More Than Half of Americans Adopted Pets During the Pandemic Because of Loneliness, Survey Says
The survey from Money.com also asked where people adopted their pandemic pets and how much they would spend to save their fur babies' lives.
A new survey tells us what many of us already knew in our hearts: We've grown to love our pets more than ever during the COVID-19 pandemic.
The survey, which was conducted by Money.com and Morning Consult, questioned 1,384 American pet owners. The respondents were interviewed from March 5–8, roughly a week before the one-year anniversary of the coronavirus pandemic.
They found out whether we love our pets more, why we decided to adopt our pandemic pets, and how much we'd pay to keep our fur babies healthy. Here are some of the key findings from Money.com:
Americans Cherish Our Pets More
According to the survey, 58 percent of Americans said they value their pet more than they did before the pandemic. Eleven percent said they didn't know, while 31 percent said they didn't value their pet more than before. (We're just going to assume those folks loved their pets so much pre-coronavirus that it's impossible for them to love them more.)
Relatedly, half of the pet owners interviewed said they are more affectionate to their pets than they were before COVID-19 reared its ugly head.
Why Did We Adopt More Pets? 4 Leading Factors
- 72 percent of the people interviewed said they had always wanted a pet.
- 68 percent said they adopted because they’re spending more time at home.
- 67 percent said they had more free time to spend with a pet—going hand-in-hand with spending more time at home.
- 52 percent said they were lonely.
In short, the pandemic was the perfect storm for adopters who were lonely and bored at home—where they were stuck almost exclusively—and had always wanted a pet.
Over One-Third of New Pets Came From Shelters
Local shelters benefited most from the onset of the pandemic, according to the survey. Of the people who adopted new pets after March 2020, 37 percent said they turned to a shelter. Breeders gave 20 percent of the respondents their new pets.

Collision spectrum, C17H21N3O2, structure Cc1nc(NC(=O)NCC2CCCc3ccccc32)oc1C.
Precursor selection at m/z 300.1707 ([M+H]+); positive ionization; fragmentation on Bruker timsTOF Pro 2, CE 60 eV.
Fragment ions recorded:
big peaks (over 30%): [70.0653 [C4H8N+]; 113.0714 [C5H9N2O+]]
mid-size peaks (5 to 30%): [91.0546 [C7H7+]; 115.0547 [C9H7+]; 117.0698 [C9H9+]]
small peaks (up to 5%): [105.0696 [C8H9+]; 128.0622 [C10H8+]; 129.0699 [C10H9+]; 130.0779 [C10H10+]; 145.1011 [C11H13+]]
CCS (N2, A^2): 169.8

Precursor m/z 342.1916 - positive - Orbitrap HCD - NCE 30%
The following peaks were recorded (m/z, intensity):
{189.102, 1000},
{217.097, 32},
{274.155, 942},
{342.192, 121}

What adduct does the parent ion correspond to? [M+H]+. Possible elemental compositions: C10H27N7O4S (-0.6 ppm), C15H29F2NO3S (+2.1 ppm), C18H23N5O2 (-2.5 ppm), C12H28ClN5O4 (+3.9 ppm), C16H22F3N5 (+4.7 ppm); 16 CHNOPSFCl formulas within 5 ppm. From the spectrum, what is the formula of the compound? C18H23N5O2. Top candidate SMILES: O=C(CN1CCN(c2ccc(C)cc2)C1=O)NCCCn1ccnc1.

Another 17 percent said they got their new pets as gifts, while 16 percent went to pet stores—a practice we strongly recommend against due to the practice of sourcing of pet store dogs from puppy mills. Twenty-eight percent answered "other."
More good news: The adoption fees for the new pets were also relatively low: 36 percent paid fewer than $100; 26 percent paid $101–$300; 12 percent paid $301–$500; 8 percent paid $501–$800; 7 percent paid $801–$1,000; and 8 percent paid more than $1,000.
Majority of Parents Spend $100 or Fewer on Their Pets Monthly
This one surprised us a little. According to the survey, 40 percent of Americans said they spend $50 or fewer on their pets each month. Another 31 percent said they spend between $51 and $100. To flesh it all out, 11 percent hit the $101–$150 range, 7 percent fall in at $151–$200, and 3 percent go more than $200 per month.
Good for that 71 percent of folks who fall under $101 per month because when you take all the costs into account—food, veterinarian care, grooming, toys, pet rent, pet insurance—owning dogs and cats can get expensive quickly!
RELATED: What Does Owning a Dog Really Cost?
Most Pet Owners Trust Their Vets
When asked if they trust their veterinarian "to only recommend critical treatments" for their pets, 74 percent said they do. Twelve percent said they had no opinion, but 14 percent said they didn't trust their vets. To those folks: might be time to find a new vet!
Another 68 percent of respondents said they would pay for any treatment their vet recommends for their pet—no matter how old the pet is.
Some Would Spend Anything to Save Their Pets
Pet parents will do just about anything to keep their pets happy and healthy. The poll shows that 82 percent of the respondents would pay anything they could afford to save their pets. Somehow, 9 percent said no to that.
Most impressive—and heartwarming—however, was the fact that 67 percent of the pet owners interviewed would "take any measure" to save their pet—regardless of the cost.
As if we needed more proof that our pets are really our family.